Kathryn Wilemon, head of the troubled Tarrant Appraisal District’s board of directors, is on her way out.

The question now is whether she will be recalled and replaced by local taxing entities, or if the board will fill the vacancy created by her resignation.

A board decision Friday set up a confusing situation for the local government entities involved in selecting Wilemon’s replacement, as the process is completely different for filling a vacancy versus conducting a recall.

The Tarrant County Commissioners Court may clear up the confusion during their meeting on Tuesday.


Appraisal district board members are selected by local taxing entities such as cities, school districts, and county governments. The more property taxes an entity collects, the more votes it’s entitled to cast. Entities that vote for a board member can initiate a recall of that member.

Last Tuesday, the Keller City Council approved a resolution to recall Wilemon, citing taxpayers’ complaints about the lack of accountability, transparency, and trust within the agency, which is responsible for setting property values used by local governments to calculate property tax bills.

Wilemon then resigned Wednesday.

With the recall process already set in motion by Keller, appraisal district directors held a special board meeting on Friday and decided they also needed to initiate the process for filling a vacancy created by Wilemon’s resignation.

“Neither action supersedes the other,” Chief Appraiser Jeff Law told the board.

Board Vote

The board voted 3-1 to consider Wilemon’s board position vacant.

Wilemon presided over Friday’s meeting and participated in the closed-door session to discuss the issue, although she abstained from voting.

Board Secretary Rich DeOtte cast the lone “no” vote.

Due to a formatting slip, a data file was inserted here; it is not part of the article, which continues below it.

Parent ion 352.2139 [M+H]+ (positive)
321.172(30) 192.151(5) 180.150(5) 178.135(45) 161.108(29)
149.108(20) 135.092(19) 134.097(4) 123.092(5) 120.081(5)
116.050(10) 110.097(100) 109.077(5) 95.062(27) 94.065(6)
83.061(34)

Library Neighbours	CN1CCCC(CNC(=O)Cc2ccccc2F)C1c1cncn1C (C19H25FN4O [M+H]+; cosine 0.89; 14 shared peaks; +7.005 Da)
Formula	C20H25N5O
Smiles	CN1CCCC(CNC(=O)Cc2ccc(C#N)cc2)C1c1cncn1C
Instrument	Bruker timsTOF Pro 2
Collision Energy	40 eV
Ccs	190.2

“Friendships can’t override the law,” DeOtte said. “A recall has been duly started, and there’s no provision for stopping it.”

“The tax code doesn’t talk about resignation,” he added. “It talks about a vacancy.”

DeOtte said treating the situation as a vacancy, while Wilemon is still serving on the board—she cited Texas’ holdover rule that directs elected officials to perform the duties of their offices until a successor is “duly qualified”—takes away from the eight entities who put Wilemon in office and will select her replacement following a recall.

He added the board should consider the taxpayers first, and taxing entities second.

What Happens Now: Recall vs. Vacancy

The appraisal district will notify all 73 participating taxing entities of the vacancy, pursuant to Texas Tax Code, section 6.03(l).

Under the rules for filling a vacancy, every taxing entity in the county with voting privileges is allowed to nominate a replacement candidate, and the board picks one.

At the same time, the eight taxing entities eligible to vote in the recall will also receive recall notices: the cities of Grand Prairie, Hurst, Keller, Mansfield, and North Richland Hills; Mansfield ISD; the Tarrant County College Board; and the Tarrant County Commissioners Court.

Under recall rules in section 6.033 of the Tax Code, only the entities that voted for the recalled member participate in the recall vote. If the recall succeeds, they choose the replacement to fill the vacancy for the remainder of the term (in this case, through December 2023).

The Tarrant County Commissioners Court controls more recall votes than all of the other entities combined, and the issue is on the court’s agenda for Tuesday, March 7.